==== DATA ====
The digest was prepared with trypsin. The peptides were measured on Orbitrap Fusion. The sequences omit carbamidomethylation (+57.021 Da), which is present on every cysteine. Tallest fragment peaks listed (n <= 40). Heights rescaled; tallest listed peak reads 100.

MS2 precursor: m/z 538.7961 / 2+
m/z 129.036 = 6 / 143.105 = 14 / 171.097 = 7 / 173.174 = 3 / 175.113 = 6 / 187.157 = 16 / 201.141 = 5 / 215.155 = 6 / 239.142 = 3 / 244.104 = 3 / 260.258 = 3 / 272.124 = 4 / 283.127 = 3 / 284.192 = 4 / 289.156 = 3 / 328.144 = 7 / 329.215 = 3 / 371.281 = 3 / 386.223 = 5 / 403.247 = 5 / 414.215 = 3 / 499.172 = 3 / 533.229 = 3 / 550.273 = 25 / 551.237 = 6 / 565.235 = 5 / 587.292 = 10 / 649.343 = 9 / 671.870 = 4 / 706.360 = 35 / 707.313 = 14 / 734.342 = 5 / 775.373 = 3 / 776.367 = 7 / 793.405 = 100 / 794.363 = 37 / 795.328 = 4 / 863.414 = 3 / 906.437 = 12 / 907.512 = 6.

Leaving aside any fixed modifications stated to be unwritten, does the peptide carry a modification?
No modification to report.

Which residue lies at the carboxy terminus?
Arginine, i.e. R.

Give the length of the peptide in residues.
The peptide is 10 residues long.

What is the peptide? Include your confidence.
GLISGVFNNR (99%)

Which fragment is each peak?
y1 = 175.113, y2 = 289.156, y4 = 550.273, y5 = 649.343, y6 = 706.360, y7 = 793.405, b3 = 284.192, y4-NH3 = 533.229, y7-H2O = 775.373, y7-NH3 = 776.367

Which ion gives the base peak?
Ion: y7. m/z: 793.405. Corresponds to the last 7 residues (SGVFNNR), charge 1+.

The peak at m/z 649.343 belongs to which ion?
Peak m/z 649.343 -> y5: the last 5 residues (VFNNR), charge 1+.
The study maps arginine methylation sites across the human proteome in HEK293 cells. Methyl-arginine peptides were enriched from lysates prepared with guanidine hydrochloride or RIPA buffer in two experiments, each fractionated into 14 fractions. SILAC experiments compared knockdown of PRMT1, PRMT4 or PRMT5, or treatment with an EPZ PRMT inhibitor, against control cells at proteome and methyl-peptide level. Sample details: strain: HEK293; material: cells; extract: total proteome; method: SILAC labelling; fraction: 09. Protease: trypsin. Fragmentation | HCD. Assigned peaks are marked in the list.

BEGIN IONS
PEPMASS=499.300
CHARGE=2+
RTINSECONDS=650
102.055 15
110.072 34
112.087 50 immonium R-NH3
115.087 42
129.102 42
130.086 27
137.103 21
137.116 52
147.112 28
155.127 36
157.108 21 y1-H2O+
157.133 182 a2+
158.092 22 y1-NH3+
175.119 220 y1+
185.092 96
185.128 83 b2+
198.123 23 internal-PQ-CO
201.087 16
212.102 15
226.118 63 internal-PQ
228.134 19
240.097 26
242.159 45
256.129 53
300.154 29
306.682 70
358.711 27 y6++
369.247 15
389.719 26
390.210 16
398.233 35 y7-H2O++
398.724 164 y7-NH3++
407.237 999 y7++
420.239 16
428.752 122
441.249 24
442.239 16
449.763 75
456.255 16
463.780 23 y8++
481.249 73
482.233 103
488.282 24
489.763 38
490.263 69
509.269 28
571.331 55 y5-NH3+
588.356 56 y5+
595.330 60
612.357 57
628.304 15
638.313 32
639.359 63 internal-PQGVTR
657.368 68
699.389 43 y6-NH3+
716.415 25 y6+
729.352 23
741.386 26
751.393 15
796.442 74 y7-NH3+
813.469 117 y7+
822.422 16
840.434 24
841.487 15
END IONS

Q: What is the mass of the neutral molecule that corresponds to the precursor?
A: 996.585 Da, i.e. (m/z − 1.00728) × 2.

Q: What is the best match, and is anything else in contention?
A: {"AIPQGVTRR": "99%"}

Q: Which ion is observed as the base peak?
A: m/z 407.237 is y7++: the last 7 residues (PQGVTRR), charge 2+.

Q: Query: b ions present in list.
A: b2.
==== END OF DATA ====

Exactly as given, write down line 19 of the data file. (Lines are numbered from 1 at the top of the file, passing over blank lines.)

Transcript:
BEGIN IONS